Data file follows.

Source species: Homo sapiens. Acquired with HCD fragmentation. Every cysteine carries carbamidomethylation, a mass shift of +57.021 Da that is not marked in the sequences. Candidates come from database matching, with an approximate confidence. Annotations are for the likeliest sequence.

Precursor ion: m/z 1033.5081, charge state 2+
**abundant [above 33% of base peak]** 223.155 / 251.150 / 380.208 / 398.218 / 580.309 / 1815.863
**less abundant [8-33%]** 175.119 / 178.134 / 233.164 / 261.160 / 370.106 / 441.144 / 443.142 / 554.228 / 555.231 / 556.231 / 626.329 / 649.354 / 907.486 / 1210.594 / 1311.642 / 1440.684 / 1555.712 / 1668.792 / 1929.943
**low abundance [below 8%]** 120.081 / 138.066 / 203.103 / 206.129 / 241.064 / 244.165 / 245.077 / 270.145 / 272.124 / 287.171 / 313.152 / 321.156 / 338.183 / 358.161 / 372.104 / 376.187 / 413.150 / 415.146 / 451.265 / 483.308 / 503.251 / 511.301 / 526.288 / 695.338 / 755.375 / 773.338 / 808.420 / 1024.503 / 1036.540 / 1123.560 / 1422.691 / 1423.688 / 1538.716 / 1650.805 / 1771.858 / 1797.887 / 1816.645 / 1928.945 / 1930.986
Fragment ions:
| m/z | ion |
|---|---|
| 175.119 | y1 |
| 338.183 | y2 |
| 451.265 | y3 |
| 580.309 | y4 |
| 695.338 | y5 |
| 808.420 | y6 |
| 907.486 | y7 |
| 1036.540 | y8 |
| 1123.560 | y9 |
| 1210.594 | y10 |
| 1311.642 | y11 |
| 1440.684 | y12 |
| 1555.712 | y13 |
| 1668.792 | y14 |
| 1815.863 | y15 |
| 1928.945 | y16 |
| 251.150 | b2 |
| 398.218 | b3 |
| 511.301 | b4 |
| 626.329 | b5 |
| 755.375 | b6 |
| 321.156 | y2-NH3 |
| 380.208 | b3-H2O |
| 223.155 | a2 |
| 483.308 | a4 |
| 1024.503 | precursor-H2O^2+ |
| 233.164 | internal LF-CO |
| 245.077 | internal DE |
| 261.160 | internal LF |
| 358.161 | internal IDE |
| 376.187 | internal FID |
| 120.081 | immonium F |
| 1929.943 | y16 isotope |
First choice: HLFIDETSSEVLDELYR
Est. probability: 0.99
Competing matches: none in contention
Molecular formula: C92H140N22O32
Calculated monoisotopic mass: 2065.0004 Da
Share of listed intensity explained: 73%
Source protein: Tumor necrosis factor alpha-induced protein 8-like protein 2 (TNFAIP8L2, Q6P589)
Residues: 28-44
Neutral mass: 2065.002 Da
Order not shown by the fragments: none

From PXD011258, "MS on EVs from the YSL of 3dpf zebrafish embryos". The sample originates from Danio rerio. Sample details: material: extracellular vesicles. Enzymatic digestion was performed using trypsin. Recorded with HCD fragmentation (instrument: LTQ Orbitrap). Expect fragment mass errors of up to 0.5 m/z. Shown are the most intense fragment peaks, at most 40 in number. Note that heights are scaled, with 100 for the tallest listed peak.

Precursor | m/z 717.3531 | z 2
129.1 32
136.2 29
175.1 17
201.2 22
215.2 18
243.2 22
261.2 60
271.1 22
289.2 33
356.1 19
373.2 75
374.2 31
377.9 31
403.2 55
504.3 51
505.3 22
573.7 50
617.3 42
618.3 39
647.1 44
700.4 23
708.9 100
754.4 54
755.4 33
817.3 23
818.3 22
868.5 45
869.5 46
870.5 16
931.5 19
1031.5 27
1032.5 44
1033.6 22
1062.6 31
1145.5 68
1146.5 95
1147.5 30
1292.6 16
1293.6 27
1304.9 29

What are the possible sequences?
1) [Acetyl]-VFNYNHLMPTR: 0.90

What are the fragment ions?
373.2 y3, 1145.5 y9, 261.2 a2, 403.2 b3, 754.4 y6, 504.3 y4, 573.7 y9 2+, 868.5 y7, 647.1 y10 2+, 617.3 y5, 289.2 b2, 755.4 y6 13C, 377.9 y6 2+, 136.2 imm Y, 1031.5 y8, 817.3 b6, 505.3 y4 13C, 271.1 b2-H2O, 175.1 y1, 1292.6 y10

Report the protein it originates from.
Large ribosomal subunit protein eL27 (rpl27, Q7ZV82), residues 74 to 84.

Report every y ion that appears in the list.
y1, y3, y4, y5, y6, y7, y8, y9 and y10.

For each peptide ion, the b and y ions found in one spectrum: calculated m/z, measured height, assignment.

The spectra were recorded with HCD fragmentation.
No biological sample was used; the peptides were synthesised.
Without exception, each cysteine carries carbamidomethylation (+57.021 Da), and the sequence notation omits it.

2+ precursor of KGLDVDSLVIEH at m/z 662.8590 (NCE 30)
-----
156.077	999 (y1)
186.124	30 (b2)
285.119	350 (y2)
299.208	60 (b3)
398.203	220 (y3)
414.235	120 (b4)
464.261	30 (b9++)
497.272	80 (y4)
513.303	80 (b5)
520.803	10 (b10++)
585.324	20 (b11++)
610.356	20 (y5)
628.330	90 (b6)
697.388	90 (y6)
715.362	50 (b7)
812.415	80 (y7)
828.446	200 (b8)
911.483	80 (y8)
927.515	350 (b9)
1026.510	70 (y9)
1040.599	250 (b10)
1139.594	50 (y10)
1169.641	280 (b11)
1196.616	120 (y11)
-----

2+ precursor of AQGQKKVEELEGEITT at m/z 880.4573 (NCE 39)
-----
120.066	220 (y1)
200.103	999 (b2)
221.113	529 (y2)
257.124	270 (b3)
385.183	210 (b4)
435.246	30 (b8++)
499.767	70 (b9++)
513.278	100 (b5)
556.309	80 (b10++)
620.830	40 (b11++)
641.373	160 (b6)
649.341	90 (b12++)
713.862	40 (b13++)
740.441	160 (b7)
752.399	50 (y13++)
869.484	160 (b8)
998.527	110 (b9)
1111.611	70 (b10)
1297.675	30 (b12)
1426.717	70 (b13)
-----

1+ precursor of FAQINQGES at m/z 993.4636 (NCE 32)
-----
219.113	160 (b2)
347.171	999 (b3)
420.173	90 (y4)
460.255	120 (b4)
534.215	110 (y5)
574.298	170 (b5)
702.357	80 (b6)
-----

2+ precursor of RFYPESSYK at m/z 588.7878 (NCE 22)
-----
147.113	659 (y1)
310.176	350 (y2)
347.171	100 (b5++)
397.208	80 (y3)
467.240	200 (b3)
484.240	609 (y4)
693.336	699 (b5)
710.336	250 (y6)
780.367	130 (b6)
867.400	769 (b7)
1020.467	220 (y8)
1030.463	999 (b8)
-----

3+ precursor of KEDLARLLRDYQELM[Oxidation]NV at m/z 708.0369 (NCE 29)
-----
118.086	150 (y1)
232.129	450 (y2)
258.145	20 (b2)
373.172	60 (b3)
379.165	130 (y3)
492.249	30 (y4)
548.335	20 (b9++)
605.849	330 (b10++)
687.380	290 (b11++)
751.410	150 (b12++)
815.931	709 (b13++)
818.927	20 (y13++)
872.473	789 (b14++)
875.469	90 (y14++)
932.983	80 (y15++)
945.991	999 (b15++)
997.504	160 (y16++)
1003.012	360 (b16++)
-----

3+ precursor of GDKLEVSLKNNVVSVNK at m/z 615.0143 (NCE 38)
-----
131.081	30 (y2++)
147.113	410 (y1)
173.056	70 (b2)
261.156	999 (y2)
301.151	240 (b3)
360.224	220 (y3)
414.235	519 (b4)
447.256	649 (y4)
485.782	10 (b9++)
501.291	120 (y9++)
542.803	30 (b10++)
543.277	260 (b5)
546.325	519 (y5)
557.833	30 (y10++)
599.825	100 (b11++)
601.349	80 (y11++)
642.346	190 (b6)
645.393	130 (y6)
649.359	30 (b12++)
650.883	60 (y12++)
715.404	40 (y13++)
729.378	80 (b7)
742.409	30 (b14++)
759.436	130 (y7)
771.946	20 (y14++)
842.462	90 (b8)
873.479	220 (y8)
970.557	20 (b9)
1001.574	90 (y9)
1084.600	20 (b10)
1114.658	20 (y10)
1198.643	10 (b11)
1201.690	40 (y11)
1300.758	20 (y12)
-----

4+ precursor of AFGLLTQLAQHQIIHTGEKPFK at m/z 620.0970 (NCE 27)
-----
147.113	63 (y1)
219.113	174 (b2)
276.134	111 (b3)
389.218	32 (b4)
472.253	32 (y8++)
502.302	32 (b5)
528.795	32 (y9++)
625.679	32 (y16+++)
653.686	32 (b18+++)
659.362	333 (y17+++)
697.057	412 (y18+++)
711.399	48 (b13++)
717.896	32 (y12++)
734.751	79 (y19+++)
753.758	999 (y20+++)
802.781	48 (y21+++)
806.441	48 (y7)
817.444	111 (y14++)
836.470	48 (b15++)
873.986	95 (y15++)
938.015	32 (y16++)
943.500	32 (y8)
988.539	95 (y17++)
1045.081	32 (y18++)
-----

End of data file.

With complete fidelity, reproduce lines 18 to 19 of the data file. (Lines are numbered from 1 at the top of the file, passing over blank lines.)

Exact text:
| 1210.594 | y10 |
| 1311.642 | y11 |